That our grantmaking, even when not directly controlled by communities most affected, had a strong bias toward initiatives run by traditionally marginalized groups themselves – organizations of drug users and former prisoners, immigrants and students and the like – reflected the stamp of Aryeh Neier, who at OSI as in his previous leadership posts at ACLU and Human Rights Watch (you might say most of my career was simply following Aryeh around) always moved these organizations away from a traditional “elite” focus to projects focused on the rights and empowerment of ordinary people victimized by status or circumstance, from women, children and gay people to prisoners, mental patients and civilians caught up in war.


Groucho Marx, Goliath and George Soros


I think I may have given the impression here so far that most of what I learned in these institutions was positive. And in the main, it was. But it is also true, as with people, that each organization’s strengths were closely related to its weaknesses. The ACLU respected debate and ferocious intellectual inquiry, but at times took it too far, and the culture of the organization, particularly on the board level, often seemed contentious for the sake of contention. The ACLU board has a 11 few too many people, in the Groucho Marxian sense, who don’t want to be part of any club that would have them as a member.


The high standards of quality at Human Rights Watch, which have earned it its dominant position, have also made the organization at times arrogant and pettily disdainful of others in the field – an unbecoming attitude, a little Goliath-like. And we all know what happened to him.


At the Open Society Foundations, the strength of the donor’s vision and presence had the tendency for many years, despite his best intentions and his periodic efforts to “empower” his governing boards, of rendering them at times irrelevant and unprepared to assume stewardship when the moment comes that he is no longer active or alive. Significant strides have been made in the right direction at OSF, but the next few years, with a transition to new leadership, will be critical in telling us whether the bold and entrepreneurial spirit of the foundation’s first twenty years were mainly a feature of the extraordinary partnership between George Soros and Aryeh Neier or have found their way into the DNA of the organization in a way that will thrive without them.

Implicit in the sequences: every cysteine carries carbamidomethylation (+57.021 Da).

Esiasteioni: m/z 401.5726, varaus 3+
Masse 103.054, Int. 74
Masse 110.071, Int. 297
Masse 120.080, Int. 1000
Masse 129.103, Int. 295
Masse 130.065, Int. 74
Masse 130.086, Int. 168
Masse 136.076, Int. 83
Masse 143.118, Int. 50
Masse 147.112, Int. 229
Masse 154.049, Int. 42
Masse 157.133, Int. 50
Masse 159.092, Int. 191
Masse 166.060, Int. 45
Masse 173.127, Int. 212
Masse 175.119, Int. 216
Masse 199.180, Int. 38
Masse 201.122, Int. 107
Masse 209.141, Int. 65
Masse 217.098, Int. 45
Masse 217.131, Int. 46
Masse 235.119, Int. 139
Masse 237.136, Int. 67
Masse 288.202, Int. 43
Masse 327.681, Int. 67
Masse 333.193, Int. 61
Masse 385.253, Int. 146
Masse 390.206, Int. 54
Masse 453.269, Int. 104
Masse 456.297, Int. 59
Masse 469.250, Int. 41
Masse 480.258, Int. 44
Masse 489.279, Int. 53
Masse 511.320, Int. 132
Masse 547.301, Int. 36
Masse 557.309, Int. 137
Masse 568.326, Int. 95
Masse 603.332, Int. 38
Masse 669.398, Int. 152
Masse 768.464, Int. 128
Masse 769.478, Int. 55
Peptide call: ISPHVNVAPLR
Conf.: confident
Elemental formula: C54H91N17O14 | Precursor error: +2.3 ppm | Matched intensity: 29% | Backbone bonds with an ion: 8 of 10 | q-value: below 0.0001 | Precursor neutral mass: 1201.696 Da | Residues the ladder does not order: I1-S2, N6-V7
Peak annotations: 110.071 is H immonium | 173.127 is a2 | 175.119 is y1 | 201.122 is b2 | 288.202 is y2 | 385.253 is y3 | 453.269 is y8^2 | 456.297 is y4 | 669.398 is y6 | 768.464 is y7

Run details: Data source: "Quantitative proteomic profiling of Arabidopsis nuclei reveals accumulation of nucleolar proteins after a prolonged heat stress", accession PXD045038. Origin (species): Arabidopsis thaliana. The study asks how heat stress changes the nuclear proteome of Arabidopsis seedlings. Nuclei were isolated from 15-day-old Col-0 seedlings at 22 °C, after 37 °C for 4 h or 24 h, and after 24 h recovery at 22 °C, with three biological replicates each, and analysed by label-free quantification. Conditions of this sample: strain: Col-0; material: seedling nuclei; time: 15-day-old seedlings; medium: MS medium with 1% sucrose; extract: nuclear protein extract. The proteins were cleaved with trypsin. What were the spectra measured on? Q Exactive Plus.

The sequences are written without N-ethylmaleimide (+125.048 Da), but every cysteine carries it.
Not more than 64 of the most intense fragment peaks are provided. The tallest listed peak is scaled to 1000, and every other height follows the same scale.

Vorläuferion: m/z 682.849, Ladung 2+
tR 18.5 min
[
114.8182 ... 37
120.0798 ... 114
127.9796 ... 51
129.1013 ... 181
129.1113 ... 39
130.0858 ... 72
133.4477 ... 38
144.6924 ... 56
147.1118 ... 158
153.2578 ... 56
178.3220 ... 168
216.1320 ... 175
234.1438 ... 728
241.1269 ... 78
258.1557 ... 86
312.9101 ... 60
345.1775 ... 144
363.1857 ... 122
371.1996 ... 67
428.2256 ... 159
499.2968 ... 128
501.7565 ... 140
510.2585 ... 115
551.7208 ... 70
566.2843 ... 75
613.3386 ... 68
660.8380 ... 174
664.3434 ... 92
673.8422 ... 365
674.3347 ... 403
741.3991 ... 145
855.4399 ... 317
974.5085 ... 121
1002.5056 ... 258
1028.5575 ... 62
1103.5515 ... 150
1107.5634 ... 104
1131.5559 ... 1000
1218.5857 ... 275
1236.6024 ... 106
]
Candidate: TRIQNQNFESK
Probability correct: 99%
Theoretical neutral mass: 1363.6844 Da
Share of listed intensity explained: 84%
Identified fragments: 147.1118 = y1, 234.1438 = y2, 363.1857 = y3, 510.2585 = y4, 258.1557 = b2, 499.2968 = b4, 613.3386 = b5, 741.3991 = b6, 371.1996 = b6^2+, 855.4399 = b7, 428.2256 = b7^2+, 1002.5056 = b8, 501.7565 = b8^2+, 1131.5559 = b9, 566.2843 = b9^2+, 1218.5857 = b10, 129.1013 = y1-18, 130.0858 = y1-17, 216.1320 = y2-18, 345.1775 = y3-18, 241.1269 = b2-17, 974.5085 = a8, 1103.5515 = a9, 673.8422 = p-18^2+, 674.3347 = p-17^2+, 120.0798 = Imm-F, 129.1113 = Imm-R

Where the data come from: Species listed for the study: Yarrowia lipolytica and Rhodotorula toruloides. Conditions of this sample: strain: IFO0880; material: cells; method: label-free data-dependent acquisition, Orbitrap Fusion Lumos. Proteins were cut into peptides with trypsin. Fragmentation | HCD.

A Word on the Atlantic Years: (Spoiler Alert – No “Kiss and Tell”)


Before I close, I ought to spend some time on the fourth key institution of my career, the Atlantic Philanthropies. Those of you who have waited patiently through my journey from high school to the podium here today may have done so in the hope of a kiss-and-tell, since it is a matter of public record that I ended my Atlantic tenure earlier than I had once planned, due to a divergence of my interests and the donor’s. I am sorry to disappoint you. For one thing, I am too close to the experience to have the necessary perspective. But I will say a few things.